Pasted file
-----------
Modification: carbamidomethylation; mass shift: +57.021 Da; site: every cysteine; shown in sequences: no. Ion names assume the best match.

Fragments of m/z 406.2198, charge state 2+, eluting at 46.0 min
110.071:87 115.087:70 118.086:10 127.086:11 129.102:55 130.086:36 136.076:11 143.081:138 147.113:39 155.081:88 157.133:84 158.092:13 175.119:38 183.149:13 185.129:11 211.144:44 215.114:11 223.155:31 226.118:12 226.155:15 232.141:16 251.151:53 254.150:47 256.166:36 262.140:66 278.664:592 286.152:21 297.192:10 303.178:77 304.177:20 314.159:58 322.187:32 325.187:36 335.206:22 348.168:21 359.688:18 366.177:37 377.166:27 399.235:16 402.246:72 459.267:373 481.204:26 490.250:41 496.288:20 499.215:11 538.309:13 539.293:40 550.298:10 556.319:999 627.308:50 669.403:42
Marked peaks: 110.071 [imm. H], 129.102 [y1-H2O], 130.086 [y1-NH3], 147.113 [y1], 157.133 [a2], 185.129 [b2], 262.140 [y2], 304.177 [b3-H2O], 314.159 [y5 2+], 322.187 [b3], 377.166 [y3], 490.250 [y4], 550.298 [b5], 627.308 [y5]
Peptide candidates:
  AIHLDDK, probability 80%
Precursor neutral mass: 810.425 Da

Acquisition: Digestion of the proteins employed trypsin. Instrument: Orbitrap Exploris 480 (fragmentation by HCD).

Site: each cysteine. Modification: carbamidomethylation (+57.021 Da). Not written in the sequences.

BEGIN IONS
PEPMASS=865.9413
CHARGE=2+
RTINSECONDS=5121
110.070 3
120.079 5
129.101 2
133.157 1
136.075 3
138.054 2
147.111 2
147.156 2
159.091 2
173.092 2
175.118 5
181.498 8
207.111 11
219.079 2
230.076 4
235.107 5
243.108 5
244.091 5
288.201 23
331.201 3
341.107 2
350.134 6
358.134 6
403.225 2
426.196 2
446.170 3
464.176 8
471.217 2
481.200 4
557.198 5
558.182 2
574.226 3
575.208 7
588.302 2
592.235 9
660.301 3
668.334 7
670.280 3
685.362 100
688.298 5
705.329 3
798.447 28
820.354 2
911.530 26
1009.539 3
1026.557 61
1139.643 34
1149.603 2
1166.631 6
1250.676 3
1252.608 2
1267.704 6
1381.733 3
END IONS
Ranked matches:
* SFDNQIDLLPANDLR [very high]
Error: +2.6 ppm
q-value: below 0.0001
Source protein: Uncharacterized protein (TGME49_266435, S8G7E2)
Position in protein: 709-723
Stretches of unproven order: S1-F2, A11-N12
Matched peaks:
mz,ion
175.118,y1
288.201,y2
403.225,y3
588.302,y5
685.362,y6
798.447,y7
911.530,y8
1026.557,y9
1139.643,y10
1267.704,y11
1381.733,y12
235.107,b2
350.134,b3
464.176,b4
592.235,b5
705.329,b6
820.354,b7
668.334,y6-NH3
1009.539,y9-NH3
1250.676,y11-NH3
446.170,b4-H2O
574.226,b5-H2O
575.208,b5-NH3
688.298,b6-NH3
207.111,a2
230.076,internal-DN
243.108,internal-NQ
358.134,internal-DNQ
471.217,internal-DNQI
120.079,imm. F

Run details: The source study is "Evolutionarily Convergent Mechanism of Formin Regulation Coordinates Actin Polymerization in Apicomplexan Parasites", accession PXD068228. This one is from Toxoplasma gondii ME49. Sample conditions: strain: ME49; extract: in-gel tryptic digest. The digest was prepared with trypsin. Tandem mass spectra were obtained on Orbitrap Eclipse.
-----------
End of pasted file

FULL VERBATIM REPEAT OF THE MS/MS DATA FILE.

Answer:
Modification: carbamidomethylation; mass shift: +57.021 Da; site: every cysteine; shown in sequences: no. Ion names assume the best match.

Fragments of m/z 406.2198, charge state 2+, eluting at 46.0 min
110.071:87 115.087:70 118.086:10 127.086:11 129.102:55 130.086:36 136.076:11 143.081:138 147.113:39 155.081:88 157.133:84 158.092:13 175.119:38 183.149:13 185.129:11 211.144:44 215.114:11 223.155:31 226.118:12 226.155:15 232.141:16 251.151:53 254.150:47 256.166:36 262.140:66 278.664:592 286.152:21 297.192:10 303.178:77 304.177:20 314.159:58 322.187:32 325.187:36 335.206:22 348.168:21 359.688:18 366.177:37 377.166:27 399.235:16 402.246:72 459.267:373 481.204:26 490.250:41 496.288:20 499.215:11 538.309:13 539.293:40 550.298:10 556.319:999 627.308:50 669.403:42
Marked peaks: 110.071 [imm. H], 129.102 [y1-H2O], 130.086 [y1-NH3], 147.113 [y1], 157.133 [a2], 185.129 [b2], 262.140 [y2], 304.177 [b3-H2O], 314.159 [y5 2+], 322.187 [b3], 377.166 [y3], 490.250 [y4], 550.298 [b5], 627.308 [y5]
Peptide candidates:
  AIHLDDK, probability 80%
Precursor neutral mass: 810.425 Da

Acquisition: Digestion of the proteins employed trypsin. Instrument: Orbitrap Exploris 480 (fragmentation by HCD).

Site: each cysteine. Modification: carbamidomethylation (+57.021 Da). Not written in the sequences.

BEGIN IONS
PEPMASS=865.9413
CHARGE=2+
RTINSECONDS=5121
110.070 3
120.079 5
129.101 2
133.157 1
136.075 3
138.054 2
147.111 2
147.156 2
159.091 2
173.092 2
175.118 5
181.498 8
207.111 11
219.079 2
230.076 4
235.107 5
243.108 5
244.091 5
288.201 23
331.201 3
341.107 2
350.134 6
358.134 6
403.225 2
426.196 2
446.170 3
464.176 8
471.217 2
481.200 4
557.198 5
558.182 2
574.226 3
575.208 7
588.302 2
592.235 9
660.301 3
668.334 7
670.280 3
685.362 100
688.298 5
705.329 3
798.447 28
820.354 2
911.530 26
1009.539 3
1026.557 61
1139.643 34
1149.603 2
1166.631 6
1250.676 3
1252.608 2
1267.704 6
1381.733 3
END IONS
Ranked matches:
* SFDNQIDLLPANDLR [very high]
Error: +2.6 ppm
q-value: below 0.0001
Source protein: Uncharacterized protein (TGME49_266435, S8G7E2)
Position in protein: 709-723
Stretches of unproven order: S1-F2, A11-N12
Matched peaks:
mz,ion
175.118,y1
288.201,y2
403.225,y3
588.302,y5
685.362,y6
798.447,y7
911.530,y8
1026.557,y9
1139.643,y10
1267.704,y11
1381.733,y12
235.107,b2
350.134,b3
464.176,b4
592.235,b5
705.329,b6
820.354,b7
668.334,y6-NH3
1009.539,y9-NH3
1250.676,y11-NH3
446.170,b4-H2O
574.226,b5-H2O
575.208,b5-NH3
688.298,b6-NH3
207.111,a2
230.076,internal-DN
243.108,internal-NQ
358.134,internal-DNQ
471.217,internal-DNQI
120.079,imm. F

Run details: The source study is "Evolutionarily Convergent Mechanism of Formin Regulation Coordinates Actin Polymerization in Apicomplexan Parasites", accession PXD068228. This one is from Toxoplasma gondii ME49. Sample conditions: strain: ME49; extract: in-gel tryptic digest. The digest was prepared with trypsin. Tandem mass spectra were obtained on Orbitrap Eclipse.